Loeb Classical Library have translated all of Julian's extant writings, and published them in three volumes. The most interesting volume is this, the third, since it contains a re-construction of Julian's treatise against Christianity, "Against the Galileans". As usual in this series, the Old Greek original text is reproduced alongside the English translation. (Other English translations of "Against the Galileans" are also available here at Amazon.com.)

"Against the Galileans" is a very interesting text. Many of Julian's arguments against Christianity feel very modern, showing that critics of the Christian message had pretty much the same objections then as now. Some of the emperor's arguments can be used even by atheists, others could presumably be used by New Age believers. Obviously, Julian also has a few arguments of his own. The term "Galilean" is Julians insulting name for the Christians.

In a short review like this, only the barest outline of Julian's arguments are possible. To Julian, the Christians are wicked people who have apostasized from the pagan traditions of their fathers to Judaism.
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2 of 2 people found the following review helpful By Arch Stanton on July 11, 2011
Format: Hardcover
Since there are so many of these darn things the review shall be divided into three sections. First, a brief description of the Loeb series of books and their advantages/disadvantages. Second shall be my thoughts on the author himself, his accuracy, as well as his style and the style of his translator. This is of course only my opinion and should be treated as such. The final part shall review what this particular book actually covers.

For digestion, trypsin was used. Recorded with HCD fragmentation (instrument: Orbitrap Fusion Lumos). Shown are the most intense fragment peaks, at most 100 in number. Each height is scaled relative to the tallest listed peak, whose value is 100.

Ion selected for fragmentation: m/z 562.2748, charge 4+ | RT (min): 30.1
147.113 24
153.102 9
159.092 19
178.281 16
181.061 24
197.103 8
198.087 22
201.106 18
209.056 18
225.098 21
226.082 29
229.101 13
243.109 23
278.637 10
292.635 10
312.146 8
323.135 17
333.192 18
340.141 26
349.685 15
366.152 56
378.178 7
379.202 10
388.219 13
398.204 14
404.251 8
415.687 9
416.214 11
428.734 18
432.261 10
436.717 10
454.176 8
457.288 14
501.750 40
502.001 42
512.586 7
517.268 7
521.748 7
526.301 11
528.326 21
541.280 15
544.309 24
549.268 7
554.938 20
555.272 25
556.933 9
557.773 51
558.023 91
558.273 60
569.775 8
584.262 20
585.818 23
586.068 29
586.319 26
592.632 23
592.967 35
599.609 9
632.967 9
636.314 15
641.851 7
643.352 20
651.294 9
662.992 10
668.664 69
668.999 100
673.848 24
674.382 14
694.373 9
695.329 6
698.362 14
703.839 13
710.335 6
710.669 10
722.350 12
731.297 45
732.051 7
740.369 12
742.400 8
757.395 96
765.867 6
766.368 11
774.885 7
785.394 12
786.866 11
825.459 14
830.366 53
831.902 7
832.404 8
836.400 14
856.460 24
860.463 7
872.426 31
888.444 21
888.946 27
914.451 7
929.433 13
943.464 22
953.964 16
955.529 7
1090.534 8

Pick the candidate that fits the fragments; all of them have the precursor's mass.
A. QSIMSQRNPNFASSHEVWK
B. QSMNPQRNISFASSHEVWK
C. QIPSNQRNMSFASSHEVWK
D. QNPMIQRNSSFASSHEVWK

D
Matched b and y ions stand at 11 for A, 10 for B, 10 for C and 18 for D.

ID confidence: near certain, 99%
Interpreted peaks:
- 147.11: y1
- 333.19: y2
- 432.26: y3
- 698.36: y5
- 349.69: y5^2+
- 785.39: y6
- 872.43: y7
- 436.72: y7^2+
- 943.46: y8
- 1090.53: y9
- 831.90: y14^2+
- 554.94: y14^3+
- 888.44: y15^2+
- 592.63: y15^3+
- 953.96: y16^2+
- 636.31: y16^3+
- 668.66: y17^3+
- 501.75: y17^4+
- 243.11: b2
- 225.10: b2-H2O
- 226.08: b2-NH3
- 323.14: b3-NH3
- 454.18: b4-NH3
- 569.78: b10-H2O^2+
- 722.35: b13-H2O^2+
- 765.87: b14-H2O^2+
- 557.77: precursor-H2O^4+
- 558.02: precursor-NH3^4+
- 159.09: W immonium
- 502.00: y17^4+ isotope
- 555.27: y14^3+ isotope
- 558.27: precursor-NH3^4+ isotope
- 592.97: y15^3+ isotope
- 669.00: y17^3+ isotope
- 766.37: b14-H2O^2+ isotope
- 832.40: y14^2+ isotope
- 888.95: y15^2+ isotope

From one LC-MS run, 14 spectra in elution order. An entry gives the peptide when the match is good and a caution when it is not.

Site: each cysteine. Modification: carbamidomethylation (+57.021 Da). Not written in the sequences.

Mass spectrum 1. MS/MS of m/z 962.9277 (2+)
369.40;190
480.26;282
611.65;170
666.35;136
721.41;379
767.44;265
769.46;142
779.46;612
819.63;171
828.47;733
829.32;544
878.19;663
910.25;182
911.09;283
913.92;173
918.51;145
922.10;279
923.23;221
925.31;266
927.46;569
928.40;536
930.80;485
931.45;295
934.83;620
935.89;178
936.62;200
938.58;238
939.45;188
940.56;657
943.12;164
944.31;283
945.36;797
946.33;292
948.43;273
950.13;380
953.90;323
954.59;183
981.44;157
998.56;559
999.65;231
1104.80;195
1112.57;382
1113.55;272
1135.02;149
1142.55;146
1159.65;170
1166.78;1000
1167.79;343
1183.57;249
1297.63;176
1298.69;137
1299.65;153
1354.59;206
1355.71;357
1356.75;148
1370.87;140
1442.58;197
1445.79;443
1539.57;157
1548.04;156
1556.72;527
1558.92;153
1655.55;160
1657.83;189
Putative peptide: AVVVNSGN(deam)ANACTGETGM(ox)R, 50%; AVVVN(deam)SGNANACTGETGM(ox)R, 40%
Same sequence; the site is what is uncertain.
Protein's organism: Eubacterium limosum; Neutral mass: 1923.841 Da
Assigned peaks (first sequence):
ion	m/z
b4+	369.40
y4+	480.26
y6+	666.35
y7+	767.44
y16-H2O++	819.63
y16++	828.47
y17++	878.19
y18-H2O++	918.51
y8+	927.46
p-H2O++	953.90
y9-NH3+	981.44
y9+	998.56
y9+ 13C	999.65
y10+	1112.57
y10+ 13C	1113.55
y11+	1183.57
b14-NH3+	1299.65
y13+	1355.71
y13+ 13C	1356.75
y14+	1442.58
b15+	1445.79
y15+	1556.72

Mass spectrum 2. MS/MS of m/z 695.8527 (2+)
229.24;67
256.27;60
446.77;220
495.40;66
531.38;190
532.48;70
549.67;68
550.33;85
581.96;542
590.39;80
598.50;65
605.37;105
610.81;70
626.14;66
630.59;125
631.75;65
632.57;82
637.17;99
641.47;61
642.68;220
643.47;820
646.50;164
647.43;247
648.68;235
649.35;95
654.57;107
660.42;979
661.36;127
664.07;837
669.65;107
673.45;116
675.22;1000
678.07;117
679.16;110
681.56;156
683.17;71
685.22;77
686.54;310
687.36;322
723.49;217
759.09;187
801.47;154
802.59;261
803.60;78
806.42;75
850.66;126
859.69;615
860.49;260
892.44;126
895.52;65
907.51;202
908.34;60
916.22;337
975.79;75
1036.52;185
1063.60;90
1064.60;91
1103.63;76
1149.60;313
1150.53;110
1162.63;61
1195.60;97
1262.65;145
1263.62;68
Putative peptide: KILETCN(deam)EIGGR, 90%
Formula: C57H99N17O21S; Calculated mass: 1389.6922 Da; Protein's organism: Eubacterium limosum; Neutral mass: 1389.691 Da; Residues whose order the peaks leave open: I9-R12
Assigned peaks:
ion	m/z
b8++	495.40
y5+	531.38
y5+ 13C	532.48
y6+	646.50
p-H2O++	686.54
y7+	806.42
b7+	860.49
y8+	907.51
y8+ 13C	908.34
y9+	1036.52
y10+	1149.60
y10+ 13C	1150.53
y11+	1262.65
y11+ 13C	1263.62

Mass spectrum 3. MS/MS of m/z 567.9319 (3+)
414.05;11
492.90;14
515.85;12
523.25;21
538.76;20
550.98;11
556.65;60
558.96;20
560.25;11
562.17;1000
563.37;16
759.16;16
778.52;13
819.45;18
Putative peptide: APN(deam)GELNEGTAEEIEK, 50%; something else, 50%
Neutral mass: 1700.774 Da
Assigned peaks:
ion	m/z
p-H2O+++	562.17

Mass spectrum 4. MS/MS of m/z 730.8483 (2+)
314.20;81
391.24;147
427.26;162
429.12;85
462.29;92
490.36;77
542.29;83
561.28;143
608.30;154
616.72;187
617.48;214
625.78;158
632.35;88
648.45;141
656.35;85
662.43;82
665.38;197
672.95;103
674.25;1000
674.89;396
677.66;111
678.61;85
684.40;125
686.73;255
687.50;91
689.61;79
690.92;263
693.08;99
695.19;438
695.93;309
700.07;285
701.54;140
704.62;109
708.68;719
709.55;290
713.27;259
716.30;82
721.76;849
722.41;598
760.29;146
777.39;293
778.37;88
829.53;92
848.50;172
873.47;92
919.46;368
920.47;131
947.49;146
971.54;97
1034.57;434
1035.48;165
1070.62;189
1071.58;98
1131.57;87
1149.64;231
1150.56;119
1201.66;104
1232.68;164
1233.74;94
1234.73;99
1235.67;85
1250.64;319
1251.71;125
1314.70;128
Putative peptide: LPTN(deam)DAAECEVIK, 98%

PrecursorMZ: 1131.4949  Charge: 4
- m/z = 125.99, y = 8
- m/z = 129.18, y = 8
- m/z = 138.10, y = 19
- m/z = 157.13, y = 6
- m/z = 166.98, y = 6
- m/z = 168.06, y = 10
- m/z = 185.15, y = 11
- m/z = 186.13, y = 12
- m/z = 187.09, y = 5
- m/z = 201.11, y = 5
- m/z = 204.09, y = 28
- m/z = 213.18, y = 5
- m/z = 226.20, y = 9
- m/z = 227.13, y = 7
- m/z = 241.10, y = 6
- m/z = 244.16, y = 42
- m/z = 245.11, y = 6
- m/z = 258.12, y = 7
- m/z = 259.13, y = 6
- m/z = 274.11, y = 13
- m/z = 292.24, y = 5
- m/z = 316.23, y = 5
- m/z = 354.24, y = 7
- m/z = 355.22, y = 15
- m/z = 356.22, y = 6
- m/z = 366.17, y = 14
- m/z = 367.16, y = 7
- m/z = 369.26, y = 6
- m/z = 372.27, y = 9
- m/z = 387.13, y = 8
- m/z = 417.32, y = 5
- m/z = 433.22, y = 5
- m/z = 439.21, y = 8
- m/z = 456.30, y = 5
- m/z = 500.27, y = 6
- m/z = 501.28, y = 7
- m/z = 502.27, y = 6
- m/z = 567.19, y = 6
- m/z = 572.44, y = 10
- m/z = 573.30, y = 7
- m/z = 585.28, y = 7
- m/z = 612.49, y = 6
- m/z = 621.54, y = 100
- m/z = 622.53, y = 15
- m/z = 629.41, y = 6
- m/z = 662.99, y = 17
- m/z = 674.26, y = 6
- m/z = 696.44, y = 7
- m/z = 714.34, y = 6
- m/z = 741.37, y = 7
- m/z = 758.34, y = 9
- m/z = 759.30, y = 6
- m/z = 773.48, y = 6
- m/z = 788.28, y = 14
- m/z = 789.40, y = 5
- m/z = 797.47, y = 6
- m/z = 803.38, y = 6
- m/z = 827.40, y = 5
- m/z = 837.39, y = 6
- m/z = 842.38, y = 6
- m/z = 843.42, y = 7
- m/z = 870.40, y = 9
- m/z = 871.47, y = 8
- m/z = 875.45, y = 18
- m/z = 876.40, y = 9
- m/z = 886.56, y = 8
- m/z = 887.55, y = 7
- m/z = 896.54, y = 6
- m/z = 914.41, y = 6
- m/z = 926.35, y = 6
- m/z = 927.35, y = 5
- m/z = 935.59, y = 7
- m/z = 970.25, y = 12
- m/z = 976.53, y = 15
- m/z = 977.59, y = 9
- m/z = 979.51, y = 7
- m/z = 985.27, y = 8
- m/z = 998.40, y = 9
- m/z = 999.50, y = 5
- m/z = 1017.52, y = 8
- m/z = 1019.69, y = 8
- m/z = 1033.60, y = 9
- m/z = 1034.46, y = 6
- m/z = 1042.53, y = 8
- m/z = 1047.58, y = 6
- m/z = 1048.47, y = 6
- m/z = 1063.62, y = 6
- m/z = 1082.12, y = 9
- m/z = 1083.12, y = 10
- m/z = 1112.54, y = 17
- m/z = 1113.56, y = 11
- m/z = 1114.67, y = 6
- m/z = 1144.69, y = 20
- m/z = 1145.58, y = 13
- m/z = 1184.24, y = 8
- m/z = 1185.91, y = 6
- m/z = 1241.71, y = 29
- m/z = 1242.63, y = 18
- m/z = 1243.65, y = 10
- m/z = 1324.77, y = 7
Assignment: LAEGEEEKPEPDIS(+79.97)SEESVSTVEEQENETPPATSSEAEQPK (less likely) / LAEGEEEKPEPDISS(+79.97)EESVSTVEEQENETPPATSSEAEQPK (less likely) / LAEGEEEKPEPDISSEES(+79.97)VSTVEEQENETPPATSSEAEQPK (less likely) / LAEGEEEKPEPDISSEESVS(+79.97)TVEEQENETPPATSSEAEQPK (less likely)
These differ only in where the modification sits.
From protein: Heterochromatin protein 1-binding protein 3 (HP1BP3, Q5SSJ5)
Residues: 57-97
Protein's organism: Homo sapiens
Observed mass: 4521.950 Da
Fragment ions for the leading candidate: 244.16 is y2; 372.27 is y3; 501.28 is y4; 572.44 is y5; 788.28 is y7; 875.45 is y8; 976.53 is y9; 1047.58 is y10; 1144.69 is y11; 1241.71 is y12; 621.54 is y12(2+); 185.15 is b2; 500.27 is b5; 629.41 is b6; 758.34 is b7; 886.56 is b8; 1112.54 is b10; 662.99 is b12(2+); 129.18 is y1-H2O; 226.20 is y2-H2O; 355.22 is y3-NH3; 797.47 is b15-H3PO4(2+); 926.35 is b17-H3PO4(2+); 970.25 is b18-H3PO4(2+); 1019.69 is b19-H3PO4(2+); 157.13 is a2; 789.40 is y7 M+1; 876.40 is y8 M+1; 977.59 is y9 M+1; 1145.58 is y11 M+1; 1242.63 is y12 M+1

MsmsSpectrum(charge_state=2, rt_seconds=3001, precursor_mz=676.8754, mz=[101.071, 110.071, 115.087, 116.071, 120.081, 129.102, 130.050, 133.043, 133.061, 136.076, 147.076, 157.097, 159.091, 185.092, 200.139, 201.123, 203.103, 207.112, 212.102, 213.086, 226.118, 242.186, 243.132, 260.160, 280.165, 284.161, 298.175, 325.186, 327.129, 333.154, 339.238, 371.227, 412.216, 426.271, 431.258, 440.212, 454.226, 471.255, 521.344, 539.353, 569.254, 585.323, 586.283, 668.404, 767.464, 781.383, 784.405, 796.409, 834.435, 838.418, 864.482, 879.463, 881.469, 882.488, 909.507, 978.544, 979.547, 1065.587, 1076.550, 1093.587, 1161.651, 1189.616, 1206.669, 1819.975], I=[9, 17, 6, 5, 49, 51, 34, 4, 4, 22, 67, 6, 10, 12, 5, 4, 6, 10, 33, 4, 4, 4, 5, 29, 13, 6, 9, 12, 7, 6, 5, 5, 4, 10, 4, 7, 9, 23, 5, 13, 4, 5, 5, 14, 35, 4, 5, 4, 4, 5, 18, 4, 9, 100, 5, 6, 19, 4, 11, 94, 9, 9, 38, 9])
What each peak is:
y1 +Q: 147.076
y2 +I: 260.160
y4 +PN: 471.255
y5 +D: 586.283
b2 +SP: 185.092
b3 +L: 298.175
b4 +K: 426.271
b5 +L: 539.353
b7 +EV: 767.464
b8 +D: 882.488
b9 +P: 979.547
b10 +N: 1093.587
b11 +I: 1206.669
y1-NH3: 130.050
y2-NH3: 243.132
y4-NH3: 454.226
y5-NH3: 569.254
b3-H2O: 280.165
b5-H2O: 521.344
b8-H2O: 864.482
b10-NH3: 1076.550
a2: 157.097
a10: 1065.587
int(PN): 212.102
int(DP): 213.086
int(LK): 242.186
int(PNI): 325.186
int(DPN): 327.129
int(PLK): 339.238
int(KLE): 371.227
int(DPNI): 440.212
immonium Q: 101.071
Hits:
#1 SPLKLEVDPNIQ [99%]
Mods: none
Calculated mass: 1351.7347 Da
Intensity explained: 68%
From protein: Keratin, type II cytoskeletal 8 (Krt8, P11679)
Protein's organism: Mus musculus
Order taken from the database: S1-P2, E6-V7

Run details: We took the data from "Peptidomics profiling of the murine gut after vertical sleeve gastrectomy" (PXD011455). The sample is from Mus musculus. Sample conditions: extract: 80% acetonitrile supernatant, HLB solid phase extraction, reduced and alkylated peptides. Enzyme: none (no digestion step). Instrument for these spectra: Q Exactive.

The Loeb series date back to the turn of the last century. They are designed for people with at least some knowledge of Greek or Latin. They are a sort of compromise between a straight English translation and an annotated copy of the original text. On the left page is printed the text in Greek or Latin depending on the language of the writer and on the right side is the text in English. For somebody who knows even a little Greek or Latin these texts are invaluable. You can try to read the text in the original language knowing that you can correct yourself by looking on the next page or you can read the text in translation and check the translation with the original for more detail. While some of the translations are excellent mostly they are merely serviceable since they are designed more as an aid to translation rather than a translation in themselves. Most of them follow the Greek or Latin very closely. These books are also very small, maybe just over a quarter the size of your average hardcover book. This means that you'll need to buy more than just one book to read a complete work. They are also somewhat pricey considering their size. The Loeb Collection is very large but most of the more famous works can be found in better (and cheaper) translations elsewhere.